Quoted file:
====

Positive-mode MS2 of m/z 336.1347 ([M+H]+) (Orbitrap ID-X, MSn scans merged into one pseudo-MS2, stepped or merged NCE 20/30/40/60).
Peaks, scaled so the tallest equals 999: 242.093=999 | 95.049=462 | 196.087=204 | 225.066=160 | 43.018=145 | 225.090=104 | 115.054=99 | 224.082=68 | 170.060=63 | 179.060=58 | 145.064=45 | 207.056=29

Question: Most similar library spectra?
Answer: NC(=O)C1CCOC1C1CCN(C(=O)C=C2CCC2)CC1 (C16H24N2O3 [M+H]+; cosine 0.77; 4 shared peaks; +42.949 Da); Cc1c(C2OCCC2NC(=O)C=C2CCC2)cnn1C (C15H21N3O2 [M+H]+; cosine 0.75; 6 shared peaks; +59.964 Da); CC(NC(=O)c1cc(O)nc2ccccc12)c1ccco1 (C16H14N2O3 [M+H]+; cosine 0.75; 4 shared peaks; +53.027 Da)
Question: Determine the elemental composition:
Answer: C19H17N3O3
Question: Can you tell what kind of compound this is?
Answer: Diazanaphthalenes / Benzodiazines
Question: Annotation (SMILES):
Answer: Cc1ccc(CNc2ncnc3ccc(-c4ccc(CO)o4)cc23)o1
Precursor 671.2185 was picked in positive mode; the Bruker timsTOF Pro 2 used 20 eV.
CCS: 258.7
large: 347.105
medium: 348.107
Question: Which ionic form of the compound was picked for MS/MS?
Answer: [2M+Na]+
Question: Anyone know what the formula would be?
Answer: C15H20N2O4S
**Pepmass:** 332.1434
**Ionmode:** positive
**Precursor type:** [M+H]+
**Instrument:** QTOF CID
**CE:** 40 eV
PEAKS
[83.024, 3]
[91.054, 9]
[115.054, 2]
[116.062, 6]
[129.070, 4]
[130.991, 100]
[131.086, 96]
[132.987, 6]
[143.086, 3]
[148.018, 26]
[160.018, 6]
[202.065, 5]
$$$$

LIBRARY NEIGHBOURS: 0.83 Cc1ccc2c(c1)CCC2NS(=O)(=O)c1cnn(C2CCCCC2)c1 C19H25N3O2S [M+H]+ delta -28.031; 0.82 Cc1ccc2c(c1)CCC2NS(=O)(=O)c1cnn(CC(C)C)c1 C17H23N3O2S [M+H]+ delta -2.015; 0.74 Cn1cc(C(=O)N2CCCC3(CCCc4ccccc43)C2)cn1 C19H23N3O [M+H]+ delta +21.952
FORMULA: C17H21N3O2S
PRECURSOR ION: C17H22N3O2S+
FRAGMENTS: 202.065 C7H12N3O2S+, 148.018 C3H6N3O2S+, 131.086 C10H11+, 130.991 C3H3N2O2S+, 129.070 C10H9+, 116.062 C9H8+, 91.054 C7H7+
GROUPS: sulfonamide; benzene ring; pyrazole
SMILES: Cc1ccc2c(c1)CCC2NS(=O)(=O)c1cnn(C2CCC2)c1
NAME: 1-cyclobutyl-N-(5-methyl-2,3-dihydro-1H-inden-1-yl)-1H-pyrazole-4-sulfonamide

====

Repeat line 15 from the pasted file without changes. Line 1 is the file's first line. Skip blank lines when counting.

Question: Which ionic form of the compound was picked for MS/MS?